Make Your Own Word Keyboard Shortcuts

Sometimes using Microsoft Word menus is slower. Granted, many built-in commands have keyboard shortcuts, but most do not. This was the case for me when I wanted to use Word’s Reading Mode. Instead of finding the correct tab and button each time, I decided to customize Word to access this mode with a custom keyboard shortcut. In this tutorial, I’ll show you how to create keyboard shortcuts in Word.

I suspect there are keyboard button commands that you frequently use that could be assigned to a key combination. My motivation was speed. I’m sure if you glance down the long list of Word commands, you’ll see plenty of ideas. Once you know how to customize keyboard shortcuts, you’ll find more ways to use them.

Which Word Commands to Customize

It’s hard for me to tell you which Microsoft Word commands to map to a key combination. I do have 2 criteria:

  • Is this command a common task I frequently use?
  • How easy is it to access the command?

For example, some commands like All Caps have a keyboard shortcut of Ctrl + Shift + A. You might want to remap it if the key combinations were cumbersome. Other commands don’t even show in the Word ribbon or have shortcut keys. These are prime candidates if you use them enough.

In my case, my frustration came from trying to figure out how to exit Read Mode. Once I clicked to enter Read Mode, the Word ribbon disappeared, and I lost my bearings. Yes, I know the buttons are in the lower right. Anyway, I just assigned a keyboard shortcut that toggles Reading mode on and off.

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Complete List of Word Keyboard Shortcuts

Another approach to finding candidates is to list all the Microsoft Word commands and their keyboard shortcuts. This long list will get you thinking of possibilities. It includes everything from Save as HTML to Security. It will also show your current shortcuts.

  1. From the View menu, click Macros.
  2. From the drop-down menu, select View Macros.
  3. On the Macros dialog, click in the Macros in: box and select Word commands.
  4. In the Macro name: box above, delete the current macro name.
  5. Type lis to advance the macro name list.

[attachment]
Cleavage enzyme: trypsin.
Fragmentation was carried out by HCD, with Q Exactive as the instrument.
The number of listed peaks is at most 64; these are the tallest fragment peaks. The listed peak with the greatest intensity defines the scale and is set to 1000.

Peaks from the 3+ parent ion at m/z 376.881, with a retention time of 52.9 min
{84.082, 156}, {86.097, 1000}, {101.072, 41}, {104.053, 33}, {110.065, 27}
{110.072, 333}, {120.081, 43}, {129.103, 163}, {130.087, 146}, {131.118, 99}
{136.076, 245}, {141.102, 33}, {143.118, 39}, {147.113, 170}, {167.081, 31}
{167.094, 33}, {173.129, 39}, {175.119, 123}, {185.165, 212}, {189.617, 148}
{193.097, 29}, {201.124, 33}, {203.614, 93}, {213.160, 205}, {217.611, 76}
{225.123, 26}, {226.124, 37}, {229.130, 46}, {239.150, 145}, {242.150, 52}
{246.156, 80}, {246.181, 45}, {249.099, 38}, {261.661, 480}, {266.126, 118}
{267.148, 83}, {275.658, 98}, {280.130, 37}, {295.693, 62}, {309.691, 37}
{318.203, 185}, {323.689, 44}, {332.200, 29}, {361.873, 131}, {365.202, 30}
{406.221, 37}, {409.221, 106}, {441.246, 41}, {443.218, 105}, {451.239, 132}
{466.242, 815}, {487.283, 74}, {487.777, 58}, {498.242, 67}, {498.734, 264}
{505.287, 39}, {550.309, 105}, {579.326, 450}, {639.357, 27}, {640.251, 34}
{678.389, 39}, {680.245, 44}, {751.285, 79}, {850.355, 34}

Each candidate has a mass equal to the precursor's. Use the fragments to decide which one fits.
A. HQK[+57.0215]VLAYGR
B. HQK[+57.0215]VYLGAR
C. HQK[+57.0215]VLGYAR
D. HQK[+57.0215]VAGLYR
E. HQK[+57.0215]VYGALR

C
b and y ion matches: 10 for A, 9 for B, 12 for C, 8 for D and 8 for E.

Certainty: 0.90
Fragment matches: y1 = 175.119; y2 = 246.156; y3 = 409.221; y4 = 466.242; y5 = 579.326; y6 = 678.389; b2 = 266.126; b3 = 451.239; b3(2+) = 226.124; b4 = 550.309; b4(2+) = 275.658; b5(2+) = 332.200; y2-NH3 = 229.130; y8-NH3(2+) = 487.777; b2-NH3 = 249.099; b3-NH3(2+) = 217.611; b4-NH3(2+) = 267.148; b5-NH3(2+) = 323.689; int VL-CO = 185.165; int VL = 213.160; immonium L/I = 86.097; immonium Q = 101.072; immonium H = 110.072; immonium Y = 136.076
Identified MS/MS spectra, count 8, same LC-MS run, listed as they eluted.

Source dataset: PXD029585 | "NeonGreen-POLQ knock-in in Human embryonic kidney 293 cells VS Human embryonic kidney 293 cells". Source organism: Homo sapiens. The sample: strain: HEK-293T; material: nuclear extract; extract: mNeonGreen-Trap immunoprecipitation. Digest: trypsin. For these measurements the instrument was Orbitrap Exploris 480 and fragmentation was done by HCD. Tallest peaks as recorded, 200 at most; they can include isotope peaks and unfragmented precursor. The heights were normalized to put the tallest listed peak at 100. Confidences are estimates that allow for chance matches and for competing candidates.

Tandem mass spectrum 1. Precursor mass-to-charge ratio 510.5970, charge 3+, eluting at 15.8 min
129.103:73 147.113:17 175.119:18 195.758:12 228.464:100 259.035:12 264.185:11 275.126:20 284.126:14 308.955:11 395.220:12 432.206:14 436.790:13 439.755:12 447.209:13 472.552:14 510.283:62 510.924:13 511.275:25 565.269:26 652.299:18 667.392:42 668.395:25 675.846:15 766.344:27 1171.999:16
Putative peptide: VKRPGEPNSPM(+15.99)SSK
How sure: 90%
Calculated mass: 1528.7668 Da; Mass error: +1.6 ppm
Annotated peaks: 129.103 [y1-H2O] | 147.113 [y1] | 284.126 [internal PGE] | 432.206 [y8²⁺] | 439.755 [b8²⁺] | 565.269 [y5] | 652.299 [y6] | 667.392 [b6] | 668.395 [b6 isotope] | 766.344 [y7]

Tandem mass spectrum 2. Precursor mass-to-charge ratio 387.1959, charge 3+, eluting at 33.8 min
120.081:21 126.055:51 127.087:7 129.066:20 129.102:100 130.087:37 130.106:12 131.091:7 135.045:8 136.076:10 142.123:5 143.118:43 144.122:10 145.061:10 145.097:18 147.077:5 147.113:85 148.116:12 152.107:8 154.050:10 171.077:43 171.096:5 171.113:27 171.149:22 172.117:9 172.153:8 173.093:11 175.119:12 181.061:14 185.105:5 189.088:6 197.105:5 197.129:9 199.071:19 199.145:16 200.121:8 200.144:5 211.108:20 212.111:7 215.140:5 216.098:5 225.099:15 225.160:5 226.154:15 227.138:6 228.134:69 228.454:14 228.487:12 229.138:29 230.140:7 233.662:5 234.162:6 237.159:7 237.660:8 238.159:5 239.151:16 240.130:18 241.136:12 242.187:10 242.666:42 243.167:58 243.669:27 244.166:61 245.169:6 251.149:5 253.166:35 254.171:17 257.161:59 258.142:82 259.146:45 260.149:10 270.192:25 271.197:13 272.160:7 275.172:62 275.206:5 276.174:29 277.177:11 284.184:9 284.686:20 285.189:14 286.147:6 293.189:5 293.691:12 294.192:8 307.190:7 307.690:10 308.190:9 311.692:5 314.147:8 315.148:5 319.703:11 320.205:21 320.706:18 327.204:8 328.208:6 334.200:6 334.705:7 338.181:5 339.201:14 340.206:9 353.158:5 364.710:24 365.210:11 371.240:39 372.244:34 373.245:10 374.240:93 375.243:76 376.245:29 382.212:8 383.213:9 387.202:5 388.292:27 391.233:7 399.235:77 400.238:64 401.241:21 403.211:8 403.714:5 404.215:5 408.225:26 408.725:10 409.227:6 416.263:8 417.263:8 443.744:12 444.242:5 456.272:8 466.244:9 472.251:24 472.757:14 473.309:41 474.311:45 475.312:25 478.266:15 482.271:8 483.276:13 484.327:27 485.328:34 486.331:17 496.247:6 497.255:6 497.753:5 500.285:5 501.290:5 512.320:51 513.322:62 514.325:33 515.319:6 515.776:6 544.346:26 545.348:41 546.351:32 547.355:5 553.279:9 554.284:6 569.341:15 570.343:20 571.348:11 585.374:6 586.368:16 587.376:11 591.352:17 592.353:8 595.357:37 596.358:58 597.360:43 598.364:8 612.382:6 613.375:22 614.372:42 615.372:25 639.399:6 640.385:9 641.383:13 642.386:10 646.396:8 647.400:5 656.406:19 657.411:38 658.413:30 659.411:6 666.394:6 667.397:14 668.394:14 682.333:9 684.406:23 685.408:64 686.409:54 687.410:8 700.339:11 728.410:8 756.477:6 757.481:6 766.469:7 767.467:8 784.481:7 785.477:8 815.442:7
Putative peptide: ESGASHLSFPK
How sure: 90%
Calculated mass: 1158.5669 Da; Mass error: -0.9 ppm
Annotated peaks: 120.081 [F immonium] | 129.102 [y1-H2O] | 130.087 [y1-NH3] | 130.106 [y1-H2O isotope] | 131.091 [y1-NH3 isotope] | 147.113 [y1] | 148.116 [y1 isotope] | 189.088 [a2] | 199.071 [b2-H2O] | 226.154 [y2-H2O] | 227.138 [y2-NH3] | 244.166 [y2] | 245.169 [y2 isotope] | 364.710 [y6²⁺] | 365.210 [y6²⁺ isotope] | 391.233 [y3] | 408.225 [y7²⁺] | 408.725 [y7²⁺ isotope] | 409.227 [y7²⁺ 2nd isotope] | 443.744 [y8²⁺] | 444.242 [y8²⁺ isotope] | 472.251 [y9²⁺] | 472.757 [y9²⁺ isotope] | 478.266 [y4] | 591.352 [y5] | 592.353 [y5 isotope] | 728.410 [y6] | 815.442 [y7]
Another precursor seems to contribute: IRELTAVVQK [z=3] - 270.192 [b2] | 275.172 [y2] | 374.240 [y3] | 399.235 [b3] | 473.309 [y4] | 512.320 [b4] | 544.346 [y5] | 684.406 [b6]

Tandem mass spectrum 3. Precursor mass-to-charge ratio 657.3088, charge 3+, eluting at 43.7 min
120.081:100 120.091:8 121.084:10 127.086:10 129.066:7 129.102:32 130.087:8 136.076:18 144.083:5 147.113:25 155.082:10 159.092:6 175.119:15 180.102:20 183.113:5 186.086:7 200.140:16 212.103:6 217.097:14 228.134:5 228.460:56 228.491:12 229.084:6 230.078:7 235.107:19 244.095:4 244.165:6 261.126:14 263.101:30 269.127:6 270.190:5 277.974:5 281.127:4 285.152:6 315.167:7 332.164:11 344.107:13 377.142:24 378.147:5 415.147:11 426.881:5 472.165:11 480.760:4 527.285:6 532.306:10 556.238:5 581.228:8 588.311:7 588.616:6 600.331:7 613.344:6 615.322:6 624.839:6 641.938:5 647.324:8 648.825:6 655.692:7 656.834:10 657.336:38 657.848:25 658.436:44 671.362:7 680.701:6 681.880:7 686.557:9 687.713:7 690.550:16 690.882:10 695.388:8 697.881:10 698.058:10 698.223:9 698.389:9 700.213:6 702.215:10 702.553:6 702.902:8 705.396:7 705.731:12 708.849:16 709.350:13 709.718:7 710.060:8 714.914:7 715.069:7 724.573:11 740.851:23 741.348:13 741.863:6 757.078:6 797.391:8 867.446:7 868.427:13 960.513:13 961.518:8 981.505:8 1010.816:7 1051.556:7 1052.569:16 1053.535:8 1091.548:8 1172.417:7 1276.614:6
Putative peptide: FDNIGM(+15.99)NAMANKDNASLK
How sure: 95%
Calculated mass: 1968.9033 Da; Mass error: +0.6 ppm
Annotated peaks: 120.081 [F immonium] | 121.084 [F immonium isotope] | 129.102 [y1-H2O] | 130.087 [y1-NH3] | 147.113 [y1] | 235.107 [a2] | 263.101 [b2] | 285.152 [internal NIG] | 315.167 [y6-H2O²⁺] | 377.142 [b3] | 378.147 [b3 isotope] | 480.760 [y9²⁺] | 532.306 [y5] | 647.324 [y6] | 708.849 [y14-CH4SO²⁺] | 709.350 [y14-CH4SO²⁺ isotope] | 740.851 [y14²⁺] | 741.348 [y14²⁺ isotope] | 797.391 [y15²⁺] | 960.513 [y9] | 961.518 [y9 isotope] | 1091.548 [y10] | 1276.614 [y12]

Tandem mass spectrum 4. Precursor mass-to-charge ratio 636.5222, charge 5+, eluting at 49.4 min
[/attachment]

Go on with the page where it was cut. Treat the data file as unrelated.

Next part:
6. Click ListCommands.
Macros dialog with ListCommands. selected
ListCommands Macro
  1. Click the Run button on the right.
  2. On the List Commands dialog box, click Current keyboard settings.
  3. Click OK.

A long table appears showing the Command Name, Modifiers, and Key. A much longer list appears if you select All Word documents. A snapshot of the long table appears below. The “shortcut keys” are a combination of the Modifier and Key. For instance, the Cut command equates to Ctrl + X.

Table of all Word commands.
Shortcut Table with Modifiers & Keys

How to Create Keyboard Shortcuts in Word

For this example, I’ll assign a keyboard mapping to the Read Mode command.

  1. From the File menu, select Options. It’s on the bottom.
  2. On the Word Options dialog box, click Customize Ribbon.
  3. Click the Customize… button next to Keyboard shortcuts.
Word Options dialog with Customize button.
Customize Ribbon and Keyboard Shortcuts
  1. The Customize Keyboard dialog box opens. The left side shows Categories, which are your ribbon tabs. The right side shows Commands within the highlighted category.
  2. Scroll down the Categories list and select All Commands.
  3. Click into the Commands: section on the right side to set focus.
  4. Type R to advance the Commands list.
  5. Scroll down to ReadingMode.
  6. Click in the Press new shortcut key box.
  7. Press the key combinations you’d like to assign to the Command.
New shortcut assignment for Reading Mode.
New shortcut key for screen reading
  1. Press Assign.
  2. Press Close.
  3. Press OK.

Once you’ve saved your new shortcut key, it will appear in the Current keys: box.

It is possible to have multiple shortcuts display in the Specify keyboard sequence area and Current keys: box. For example, there could be several assignments for common shortcuts such as File | Save.

When I first did this exercise, I got confused because there were many reading modes and layout commands. To ensure you’re mapping the correct command, read the Description that shows on the Customize Keyboard dialog. For example, in the screen snap above, you can see it says Toggles full-screen reading. Lastly, make sure you test your new keyboard combos.

Remember Ribbon Shortcuts

Word has another feature that you’ll find useful. The Ribbon tabs also have common shortcuts assigned to them. From any Ribbon tab, press your Alt key. You should see a small black square appear under the tab name. These are the ribbon keyboard shortcuts. So, for example, you could press Alt + F from any tab and jump to the File Tab. No button clicking is needed.

Shortcut keys for Word ribbon tabs.
Shortcut Keys for Ribbon tabs

Building Block and Symbol Shortcuts

While many people will link commands, you can also assign keyboard shortcuts to building blocks or common symbols. For example, if you frequently used the DRAFT watermark in Word, you could speed up your process by mapping it to ALT + D or some key combo you prefer.

The process is very similar. Instead of selecting a command, we’ll select Building Blocks. From the right side, you’ll see a list of default building blocks such as the DRAFT 1. This is the slanted watermark.

Assigning ALT+D to draft watermark.
Draft watermark shortcut

In the Common Symbols category, you’ll see a long list of items ranging from accented letters to trademarks. While many of these have preassigned keyboard shortcuts, you can change them. For example, you can remap the trademark shortcut to something other than Ctrl + Alt + T

As you can see, Microsoft Word allows you many ways to map actions or things to some key combinations. Even if the shortcut has been defined, you can always delete the keyboard sequence and create your own.